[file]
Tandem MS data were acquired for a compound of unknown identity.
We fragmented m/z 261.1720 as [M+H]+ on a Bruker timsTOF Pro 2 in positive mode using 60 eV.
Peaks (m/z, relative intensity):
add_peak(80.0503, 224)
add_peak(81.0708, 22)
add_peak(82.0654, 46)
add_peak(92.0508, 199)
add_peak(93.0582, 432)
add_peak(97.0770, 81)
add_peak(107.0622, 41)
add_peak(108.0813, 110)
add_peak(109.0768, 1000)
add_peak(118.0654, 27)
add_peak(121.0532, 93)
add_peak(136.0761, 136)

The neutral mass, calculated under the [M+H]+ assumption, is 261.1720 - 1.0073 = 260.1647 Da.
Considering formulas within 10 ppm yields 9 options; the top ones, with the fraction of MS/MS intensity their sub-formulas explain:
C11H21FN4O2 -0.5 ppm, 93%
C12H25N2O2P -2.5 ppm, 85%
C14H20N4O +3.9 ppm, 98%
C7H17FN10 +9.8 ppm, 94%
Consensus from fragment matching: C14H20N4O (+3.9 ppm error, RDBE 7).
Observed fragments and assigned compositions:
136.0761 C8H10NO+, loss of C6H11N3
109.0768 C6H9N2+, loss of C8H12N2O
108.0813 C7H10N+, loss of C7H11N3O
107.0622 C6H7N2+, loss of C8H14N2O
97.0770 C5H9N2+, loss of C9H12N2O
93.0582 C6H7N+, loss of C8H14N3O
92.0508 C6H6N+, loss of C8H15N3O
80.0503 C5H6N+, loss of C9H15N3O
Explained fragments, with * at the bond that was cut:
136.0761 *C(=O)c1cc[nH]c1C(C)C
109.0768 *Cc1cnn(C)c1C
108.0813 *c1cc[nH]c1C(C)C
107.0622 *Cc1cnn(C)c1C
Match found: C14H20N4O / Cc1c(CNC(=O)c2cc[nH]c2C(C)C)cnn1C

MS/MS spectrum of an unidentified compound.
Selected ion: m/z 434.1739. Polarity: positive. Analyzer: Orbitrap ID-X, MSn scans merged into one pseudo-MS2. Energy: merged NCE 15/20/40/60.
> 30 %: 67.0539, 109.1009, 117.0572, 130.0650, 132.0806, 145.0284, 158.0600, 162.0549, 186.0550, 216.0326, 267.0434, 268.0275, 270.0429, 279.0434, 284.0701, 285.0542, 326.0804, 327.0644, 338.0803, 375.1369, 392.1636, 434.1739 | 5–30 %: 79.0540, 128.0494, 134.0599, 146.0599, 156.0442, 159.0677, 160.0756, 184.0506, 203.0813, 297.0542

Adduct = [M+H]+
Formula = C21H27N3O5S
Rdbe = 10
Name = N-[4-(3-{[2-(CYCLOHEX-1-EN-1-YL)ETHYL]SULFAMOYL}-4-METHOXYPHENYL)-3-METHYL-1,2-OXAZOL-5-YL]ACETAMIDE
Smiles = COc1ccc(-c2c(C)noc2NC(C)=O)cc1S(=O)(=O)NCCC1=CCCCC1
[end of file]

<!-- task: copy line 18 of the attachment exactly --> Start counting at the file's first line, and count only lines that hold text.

C11H21FN4O2 -0.5 ppm, 93%